A University of Melbourne researcher has called for the tighter regulation of food labelling after suggesting that incorrect labels were causing allergic reactions and contributing to the recall of food products.
Dr Giovanni Zurzolo, a research fellow at the University’s Melbourne School of Population and Global Health as well as the Murdoch Children’s Research Institute, made the findings public as part of a new, collaboratively-written journal article that utilises recent data from Food Standards Australia New Zealand (FSANZ).
Data recorded from the organisation between 2009 and 2018 showed that FSANZ recalled 675 food products, with 39% of those due to undeclared allergens, and 26% from “microbial contamination – such as yeast or bacteria”, according to Dr Zurzolo.
Wanting to understand what was causing such a high volume of undeclared allergen recalls, FSANZ sought to clarify the matter by adding a supplementary question as part of its process from mid-2016.
Of the undeclared allergen recalls over the ensuing 2016 to 2018 period, 56% were due to “food product” that “was either packed into incorrect packaging or incorrectly labelled”, while “supplier verification issues” (16%) and “cross-contact” (10%) also caused recalls.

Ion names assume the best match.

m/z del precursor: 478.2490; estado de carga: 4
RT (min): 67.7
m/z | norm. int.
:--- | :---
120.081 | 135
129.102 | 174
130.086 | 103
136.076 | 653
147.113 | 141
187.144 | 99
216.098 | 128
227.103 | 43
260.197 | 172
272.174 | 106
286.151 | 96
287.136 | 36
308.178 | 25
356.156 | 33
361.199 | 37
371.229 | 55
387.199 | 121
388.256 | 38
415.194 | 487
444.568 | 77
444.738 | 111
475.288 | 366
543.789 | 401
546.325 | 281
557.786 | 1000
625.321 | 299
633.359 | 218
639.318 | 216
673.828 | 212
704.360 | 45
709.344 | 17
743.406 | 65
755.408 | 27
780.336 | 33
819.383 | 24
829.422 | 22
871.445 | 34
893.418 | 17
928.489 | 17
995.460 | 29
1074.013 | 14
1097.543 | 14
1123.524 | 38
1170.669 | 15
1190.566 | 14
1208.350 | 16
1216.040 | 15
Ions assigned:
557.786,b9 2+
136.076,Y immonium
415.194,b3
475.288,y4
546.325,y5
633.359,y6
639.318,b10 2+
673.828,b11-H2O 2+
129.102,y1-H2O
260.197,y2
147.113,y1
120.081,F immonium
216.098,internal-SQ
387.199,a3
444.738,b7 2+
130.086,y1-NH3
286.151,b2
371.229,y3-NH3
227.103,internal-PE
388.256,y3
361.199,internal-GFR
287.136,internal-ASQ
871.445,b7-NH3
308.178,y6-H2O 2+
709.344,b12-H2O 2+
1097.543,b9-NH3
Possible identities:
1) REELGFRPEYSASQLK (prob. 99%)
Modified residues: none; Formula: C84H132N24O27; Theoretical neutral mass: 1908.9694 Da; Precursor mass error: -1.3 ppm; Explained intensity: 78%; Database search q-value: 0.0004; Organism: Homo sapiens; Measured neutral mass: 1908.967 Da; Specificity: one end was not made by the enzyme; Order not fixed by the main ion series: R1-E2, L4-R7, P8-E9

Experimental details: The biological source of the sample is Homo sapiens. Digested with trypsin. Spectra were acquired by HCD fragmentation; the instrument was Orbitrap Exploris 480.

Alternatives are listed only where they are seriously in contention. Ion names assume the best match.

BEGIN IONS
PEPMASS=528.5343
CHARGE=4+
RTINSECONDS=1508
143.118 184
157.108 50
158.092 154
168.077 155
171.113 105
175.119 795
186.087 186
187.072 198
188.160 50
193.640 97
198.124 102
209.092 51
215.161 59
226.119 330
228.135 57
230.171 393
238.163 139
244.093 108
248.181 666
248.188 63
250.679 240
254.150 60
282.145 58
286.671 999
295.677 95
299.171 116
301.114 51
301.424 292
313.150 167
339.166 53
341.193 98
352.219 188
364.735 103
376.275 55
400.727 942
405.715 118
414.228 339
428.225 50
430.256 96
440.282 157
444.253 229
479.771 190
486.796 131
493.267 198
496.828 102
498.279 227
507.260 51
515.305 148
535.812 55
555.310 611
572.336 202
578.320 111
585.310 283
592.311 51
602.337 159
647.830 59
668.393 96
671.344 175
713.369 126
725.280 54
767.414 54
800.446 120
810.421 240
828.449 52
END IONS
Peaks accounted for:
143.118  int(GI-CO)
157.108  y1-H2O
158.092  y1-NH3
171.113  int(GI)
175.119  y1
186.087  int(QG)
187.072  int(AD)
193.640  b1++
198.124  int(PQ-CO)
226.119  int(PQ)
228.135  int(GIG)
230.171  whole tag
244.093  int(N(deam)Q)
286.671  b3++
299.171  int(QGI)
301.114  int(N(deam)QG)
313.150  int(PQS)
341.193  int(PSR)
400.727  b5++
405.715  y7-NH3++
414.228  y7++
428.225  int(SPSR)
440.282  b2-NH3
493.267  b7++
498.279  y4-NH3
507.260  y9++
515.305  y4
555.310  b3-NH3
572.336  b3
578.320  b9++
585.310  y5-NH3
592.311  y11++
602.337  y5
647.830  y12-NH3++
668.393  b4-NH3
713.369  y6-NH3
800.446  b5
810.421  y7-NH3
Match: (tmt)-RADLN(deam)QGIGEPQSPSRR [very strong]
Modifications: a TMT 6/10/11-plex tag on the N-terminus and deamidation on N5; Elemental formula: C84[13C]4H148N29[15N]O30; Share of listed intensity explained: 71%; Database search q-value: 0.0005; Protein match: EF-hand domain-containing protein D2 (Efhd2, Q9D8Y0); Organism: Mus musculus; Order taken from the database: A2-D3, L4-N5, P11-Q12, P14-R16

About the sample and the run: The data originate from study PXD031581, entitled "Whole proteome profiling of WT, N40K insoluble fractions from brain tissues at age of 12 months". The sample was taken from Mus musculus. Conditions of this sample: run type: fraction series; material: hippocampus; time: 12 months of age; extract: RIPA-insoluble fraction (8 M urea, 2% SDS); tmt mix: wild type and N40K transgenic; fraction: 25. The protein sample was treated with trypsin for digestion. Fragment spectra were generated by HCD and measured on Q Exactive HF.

Until this information was uncovered, cross-contact, which includes scenarios such as the traces of nuts occasionally found in chocolate, was often suggested as the main reason for undeclared allergen recalls, with Dr Zurzolo saying this was no longer likely to be the case.
“Our current results suggest that in Australia, packaging errors are a leading cause of food recalls due to presence of undeclared food allergens, not allergen cross-contact… This finding may also explain the relatively high prevalence of consumer reported anaphylaxis to processed food, as we have previously reported,” he said.
The researcher, whose is funded by the Centre for Food and Allergy Research at Murdoch Institute, used this data as part of an aforementioned article for the Journal of Paediatrics and Child Health, adding that the information suggests there is plenty of room for “improved packaging practices”.
“We have called upon industry and governments to have one risk-assessment process that all manufacturers must adhere to… That would help reduce the chances of these adverse reactions,” Dr Zurzolo said.
Dr Zurzolo’s call also comes after a bipartisan parliamentary health committee accepted the Centre for Food and Allergy Research’s recommendations “to help prevent, cure and manage food allergies” earlier this month.